Although giving up smoking completely is the best way to fight gum disease, having an excellent oral hygiene routine is also helpful. Brushing after every meal and before bed using a toothpaste with fluoride is a good start, and flossing nightly will help to remove any pesky food particles and bacteria. Scheduling regular dental visits with a practice like Scott Edwards Cosmetic And Family Dentistry is an equally important part of keeping your teeth and gums as healthy as possible. Not only will you receive a thorough professional cleaning at your appointments, but Dr. Edwards is an experienced dentist who will be able to recognize any early signs of gum disease and will work with you to combat it with a number of possible solutions, from simple to complex. This includes:

 
  • antimicrobial mouthwash

  • oral antibiotics

  • doxycycline gel

  • bone surgery

  • grafting soft tissue

  • flap surgery to remove tartar from pockets beneath the gums

  • deep cleaning

 

Many people have tried and failed to quit smoking. We know it is a difficult habit to end, but some smokers are embarrassed to visit the dentist. They worry about being judged for smoking or do not want to deal with lectures on what they should be doing differently. Studies have shown non-smokers are much more likely to schedule regular dental appointments than smokers, but we want to change that! Dr. Edwards will not judge you or make you feel guilty for smoking, and neither will anyone else on our team. We just want to make sure you are doing everything you can to keep your mouth healthy, and do everything we can to help!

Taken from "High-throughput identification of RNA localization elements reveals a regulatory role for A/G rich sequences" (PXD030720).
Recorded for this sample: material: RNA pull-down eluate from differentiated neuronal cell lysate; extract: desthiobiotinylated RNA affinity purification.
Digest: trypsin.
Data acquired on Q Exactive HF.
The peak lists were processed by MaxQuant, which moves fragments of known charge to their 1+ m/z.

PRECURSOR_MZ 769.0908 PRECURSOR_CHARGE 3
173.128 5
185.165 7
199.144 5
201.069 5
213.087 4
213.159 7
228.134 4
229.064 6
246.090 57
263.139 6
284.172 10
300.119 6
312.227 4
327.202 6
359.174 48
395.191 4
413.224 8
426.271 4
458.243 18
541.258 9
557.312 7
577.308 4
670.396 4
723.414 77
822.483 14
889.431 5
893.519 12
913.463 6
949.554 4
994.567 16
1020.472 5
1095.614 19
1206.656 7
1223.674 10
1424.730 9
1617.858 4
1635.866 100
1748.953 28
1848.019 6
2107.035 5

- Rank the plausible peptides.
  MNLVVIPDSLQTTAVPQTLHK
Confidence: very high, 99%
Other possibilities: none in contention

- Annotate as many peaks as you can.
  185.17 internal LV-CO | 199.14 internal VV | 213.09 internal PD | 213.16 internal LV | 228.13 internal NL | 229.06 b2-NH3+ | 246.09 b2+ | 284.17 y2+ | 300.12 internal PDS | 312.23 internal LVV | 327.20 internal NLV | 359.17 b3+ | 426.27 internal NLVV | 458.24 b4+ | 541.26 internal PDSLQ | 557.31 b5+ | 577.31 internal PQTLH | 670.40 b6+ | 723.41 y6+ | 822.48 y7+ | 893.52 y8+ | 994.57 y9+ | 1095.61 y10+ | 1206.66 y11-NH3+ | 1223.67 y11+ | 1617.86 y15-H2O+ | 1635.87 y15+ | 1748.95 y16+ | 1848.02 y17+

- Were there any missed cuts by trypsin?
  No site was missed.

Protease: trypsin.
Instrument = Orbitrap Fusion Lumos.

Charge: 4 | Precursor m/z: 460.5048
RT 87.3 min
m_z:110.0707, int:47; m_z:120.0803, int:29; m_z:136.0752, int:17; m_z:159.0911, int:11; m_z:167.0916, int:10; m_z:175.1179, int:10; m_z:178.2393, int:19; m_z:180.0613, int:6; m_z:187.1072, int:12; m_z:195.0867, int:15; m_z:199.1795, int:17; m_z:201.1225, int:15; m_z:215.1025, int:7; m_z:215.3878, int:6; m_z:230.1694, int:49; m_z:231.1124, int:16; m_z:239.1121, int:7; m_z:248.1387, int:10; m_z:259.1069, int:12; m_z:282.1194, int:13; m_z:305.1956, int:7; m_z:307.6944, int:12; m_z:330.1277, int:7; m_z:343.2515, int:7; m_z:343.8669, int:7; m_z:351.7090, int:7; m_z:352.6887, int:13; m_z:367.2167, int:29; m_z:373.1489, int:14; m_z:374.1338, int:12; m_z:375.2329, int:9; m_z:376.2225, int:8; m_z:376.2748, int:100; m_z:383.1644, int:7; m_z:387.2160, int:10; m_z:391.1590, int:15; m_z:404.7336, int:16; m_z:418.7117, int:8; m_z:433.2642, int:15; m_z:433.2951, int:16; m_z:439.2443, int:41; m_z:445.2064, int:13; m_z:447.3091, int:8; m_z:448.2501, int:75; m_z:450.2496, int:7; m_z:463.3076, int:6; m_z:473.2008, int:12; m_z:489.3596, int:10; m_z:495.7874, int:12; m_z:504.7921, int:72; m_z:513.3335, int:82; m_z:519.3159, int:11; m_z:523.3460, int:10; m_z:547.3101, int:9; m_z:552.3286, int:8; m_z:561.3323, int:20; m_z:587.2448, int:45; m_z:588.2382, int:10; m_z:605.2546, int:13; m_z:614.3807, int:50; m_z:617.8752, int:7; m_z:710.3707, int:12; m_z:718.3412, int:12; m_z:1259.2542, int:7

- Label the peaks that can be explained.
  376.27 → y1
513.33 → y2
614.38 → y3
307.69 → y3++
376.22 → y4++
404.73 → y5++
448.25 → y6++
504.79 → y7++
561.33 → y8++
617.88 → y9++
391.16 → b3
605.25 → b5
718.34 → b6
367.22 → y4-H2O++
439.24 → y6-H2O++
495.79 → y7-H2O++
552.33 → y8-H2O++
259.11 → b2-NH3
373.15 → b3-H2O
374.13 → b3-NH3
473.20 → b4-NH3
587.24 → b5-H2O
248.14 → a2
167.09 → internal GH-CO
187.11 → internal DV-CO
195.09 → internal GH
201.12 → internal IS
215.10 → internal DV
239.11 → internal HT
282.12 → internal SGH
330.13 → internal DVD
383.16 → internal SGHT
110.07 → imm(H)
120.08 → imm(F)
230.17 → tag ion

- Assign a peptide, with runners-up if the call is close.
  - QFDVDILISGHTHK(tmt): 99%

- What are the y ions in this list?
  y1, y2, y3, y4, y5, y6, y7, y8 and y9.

Special dental care tips for smokers

If you have not quit smoking yet, or do not have any plans to, there are some things you can do from home to address any associated dental problems. This includes things like: